By Jamila Haider
Latofat, a school principle in Bartang valley, the most remote valley of the Pamir mountains, sometimes wondered if the two foreigners who four years showed up at her door unannounced saying they were collecting recipes about Pamiri food would ever return. She was also a bit skeptical about whether there would ever be a book. When she heard that we were returning to Siponj village, with books in tow, she said she simply could not wait to see the book. “With Our Own Hands: A celebration of food and life in the Pamir Mountains of Afghanistan and Tajikistan” has arrived back in the Pamirs, and 1500 copies have started to be distributed to every community in the Afghan and Tajik Pamirs. The book began as a simple recipe book, to fulfil a promise to a grandmother and to document the rich unwritten knowledge about the unique agricultural biodiversity in the Pamirs. Over the course of 5 years, the book became much more. Nearly 700 pages of English, Tajik and Dari text and many photographs, describe the domestication of the mountains, the influence of the silk road, the importance of wild food, the resilience of transhumance and bring into sharp focus conflicting futures of the region. 5000 kg of book travelled from the Netherlands where they were published, over land to Tajikistan.
Latofat is the Principle of the school in Siponj village in Bartang Valley. The village is often completely isolated in the winter months when snow closes in the valley. Perhaps because of this isolation, the valley maintains a ‘pure’ Pamiri language and is home to some of the strongest traditions in the Pamirs. The school in Siponj celebrates an annual national food day, where students ask their grandparents and elders how to make traditional foods from the unique agriculture all around them. Four years ago, we ate many different dishes, like Baht, Khomnigul, and Boj. We took some photos of the beautiful and proud children, and with those, we conclude the book. This day brought us a lot of hope – that food, tradition and knowledge have a place not just in preserving the past, but also in imagining the future of the Pamirs. Naturally, we decided to return to this village first.
Why the title, “With Our Own Hands”? First is because the Pamirs would be a desolate wilderness, the way Sir Francis Younghusband described it to the Royal Geographical society in 1892. People make life-giving soil with their own hands. One thing that was never in question was the title of the book.
But another reason became much more apparent as we saw people react to the book. People were reacting to the knowledge that cannot be spoken, but is expressed through ‘doing’, in their own hands. Bobbi, who drove us to Siponj, admitted to us that he thought this was an impressive volume ‘about’ the Pamirs, but didn’t really know what it was all about. He spent the next few days, while waiting for us, going through it page by page, and then told us that this was a great service to the Pamiri people – it captured invisible knowledge.
He asked, how is it possible that two foreigners wrote this book? Why was it not Pamiris?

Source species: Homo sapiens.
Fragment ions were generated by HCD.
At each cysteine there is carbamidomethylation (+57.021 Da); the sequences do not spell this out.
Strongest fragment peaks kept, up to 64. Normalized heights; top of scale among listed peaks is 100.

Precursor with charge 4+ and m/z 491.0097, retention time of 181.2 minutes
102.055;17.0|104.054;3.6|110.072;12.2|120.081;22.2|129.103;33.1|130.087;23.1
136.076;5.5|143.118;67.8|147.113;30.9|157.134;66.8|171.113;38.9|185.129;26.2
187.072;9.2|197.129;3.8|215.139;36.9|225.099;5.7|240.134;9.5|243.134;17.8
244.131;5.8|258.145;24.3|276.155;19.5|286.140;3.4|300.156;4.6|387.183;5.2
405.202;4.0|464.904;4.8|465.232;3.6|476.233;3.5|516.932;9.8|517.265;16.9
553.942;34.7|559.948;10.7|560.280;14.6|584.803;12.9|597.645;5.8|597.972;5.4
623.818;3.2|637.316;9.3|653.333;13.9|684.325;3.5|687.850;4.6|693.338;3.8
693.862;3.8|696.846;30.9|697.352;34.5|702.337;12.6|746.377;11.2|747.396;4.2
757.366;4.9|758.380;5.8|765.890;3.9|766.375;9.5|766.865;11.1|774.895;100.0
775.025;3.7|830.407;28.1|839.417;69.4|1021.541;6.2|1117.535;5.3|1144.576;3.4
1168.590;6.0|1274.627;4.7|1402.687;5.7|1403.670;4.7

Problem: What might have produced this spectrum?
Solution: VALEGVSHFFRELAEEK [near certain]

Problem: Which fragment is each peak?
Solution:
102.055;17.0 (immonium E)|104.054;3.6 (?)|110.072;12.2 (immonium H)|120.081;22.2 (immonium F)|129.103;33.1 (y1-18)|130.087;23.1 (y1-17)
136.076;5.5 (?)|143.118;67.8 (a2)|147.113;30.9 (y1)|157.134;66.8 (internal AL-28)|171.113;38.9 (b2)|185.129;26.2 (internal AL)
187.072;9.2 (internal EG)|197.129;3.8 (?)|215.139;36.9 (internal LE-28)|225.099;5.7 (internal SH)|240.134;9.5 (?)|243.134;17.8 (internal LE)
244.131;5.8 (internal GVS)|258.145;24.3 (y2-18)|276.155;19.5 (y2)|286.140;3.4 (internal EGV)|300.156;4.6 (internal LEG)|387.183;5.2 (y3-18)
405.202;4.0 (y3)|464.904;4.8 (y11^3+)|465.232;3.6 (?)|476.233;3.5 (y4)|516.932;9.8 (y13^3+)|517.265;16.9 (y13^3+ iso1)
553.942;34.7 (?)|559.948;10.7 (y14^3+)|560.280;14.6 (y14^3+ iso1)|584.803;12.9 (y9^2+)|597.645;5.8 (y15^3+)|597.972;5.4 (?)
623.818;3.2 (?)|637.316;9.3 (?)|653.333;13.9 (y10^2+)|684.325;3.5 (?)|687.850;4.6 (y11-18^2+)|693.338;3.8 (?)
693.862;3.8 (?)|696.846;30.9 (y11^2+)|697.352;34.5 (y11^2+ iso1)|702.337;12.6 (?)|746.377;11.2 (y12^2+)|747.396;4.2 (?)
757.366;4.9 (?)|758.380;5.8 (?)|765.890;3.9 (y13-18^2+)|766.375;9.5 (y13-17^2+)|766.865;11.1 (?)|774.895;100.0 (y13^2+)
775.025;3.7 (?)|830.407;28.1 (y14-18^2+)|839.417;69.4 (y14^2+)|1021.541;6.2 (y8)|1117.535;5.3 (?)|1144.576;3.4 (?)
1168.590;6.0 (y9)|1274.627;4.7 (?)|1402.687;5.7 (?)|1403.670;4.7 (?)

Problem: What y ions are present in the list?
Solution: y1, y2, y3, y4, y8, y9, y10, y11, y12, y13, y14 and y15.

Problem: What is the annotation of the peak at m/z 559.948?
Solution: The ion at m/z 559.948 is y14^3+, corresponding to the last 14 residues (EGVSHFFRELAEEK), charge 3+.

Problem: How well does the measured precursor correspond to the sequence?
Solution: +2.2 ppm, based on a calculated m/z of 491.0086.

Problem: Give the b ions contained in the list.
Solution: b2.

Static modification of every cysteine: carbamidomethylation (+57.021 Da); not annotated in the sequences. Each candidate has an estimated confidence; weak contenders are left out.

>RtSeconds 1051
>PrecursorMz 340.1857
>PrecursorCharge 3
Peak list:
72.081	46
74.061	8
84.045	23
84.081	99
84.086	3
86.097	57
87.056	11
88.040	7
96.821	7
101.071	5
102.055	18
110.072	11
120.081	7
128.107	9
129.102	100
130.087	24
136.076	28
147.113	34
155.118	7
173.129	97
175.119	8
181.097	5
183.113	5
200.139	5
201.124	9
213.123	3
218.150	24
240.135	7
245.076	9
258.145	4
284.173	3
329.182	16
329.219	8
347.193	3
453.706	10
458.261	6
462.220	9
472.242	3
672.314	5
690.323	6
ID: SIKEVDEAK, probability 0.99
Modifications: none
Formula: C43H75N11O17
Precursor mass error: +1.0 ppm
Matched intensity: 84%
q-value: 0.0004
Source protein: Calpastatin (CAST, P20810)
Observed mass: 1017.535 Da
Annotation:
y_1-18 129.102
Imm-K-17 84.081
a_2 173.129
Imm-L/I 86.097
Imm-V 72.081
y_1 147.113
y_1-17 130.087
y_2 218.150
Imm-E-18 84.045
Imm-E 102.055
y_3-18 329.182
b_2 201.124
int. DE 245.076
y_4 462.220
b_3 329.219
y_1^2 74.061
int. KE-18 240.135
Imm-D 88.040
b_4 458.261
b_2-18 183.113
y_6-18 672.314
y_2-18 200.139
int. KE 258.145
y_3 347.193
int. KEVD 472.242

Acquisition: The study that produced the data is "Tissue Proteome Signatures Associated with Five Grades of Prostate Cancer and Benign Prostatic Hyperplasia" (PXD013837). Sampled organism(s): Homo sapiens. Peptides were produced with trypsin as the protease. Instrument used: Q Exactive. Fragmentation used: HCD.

We often asked ourselves this question while writing the book – why us?
First, it was not just us. It was supported enormously by a group of dedicated Pamiri scientists who collected recipes, verified information and made all the connections for us. And the knowledge of course, is entirely from the Pamirs. All we did was pull it together.
The other answers are maybe more complex. Because we are outsiders, so we have the luxury and distance to observe.
And we didn’t only do it for the Pamirs. We also did it for ourselves. We grew up all up all over the place – the Pamirs are as much home as the other places we have spent meaningful time. The pamirs are a special place. One cannot visit the Pamirs without being overwhelmed by the grandeur of the mountains, the blue of the sky, the force of the rivers… the diversity of seeds, language and culture. From a purely functional perspective, we will need the seeds in the Pamirs as the climate continues to change for human prosperity. But more importantly, we don’t want to live in a world where the Pamirs and all of its diversity don’t exist!
Perhaps my favourite reaction was when Akorbirsho, the father of a good friend and ethno-botanist collaborator, read the first recipe he recognised “Noshkukpa” and started shrieking with laughter. He then went through every page of the book.
Everyone who has seen the book, whether in the police, the bus stop or bazaar, has immediately asked how to get one. The Mountains Societies Development Support Programme will help distribute them to every community, to ensure that at least one copy is accessible in a public space.
The book should live, it is not a monument set in stone. Already we have received critiques: mistakes in spelling, which differs from valley to valley based on pronunciation; differences in recipes from grandmother to grandmother, village to village and certainly valley to valley; and discontent about showing some of the less appealing sides of the Pamirs (like the opium addiction especially on the Afghan side). We would love to find a way to facilitate the making of the book into a live forum for discussion, to capture these differences and nuances – to open up a space for imaginings.
Here is a link of me in the Pamirs giving the book back to a group of women who gave us a long list of recipes! http://www.stockholmresilience.org/21/research/research-news/11-23-2015-with-our-own-hands-comes-home.html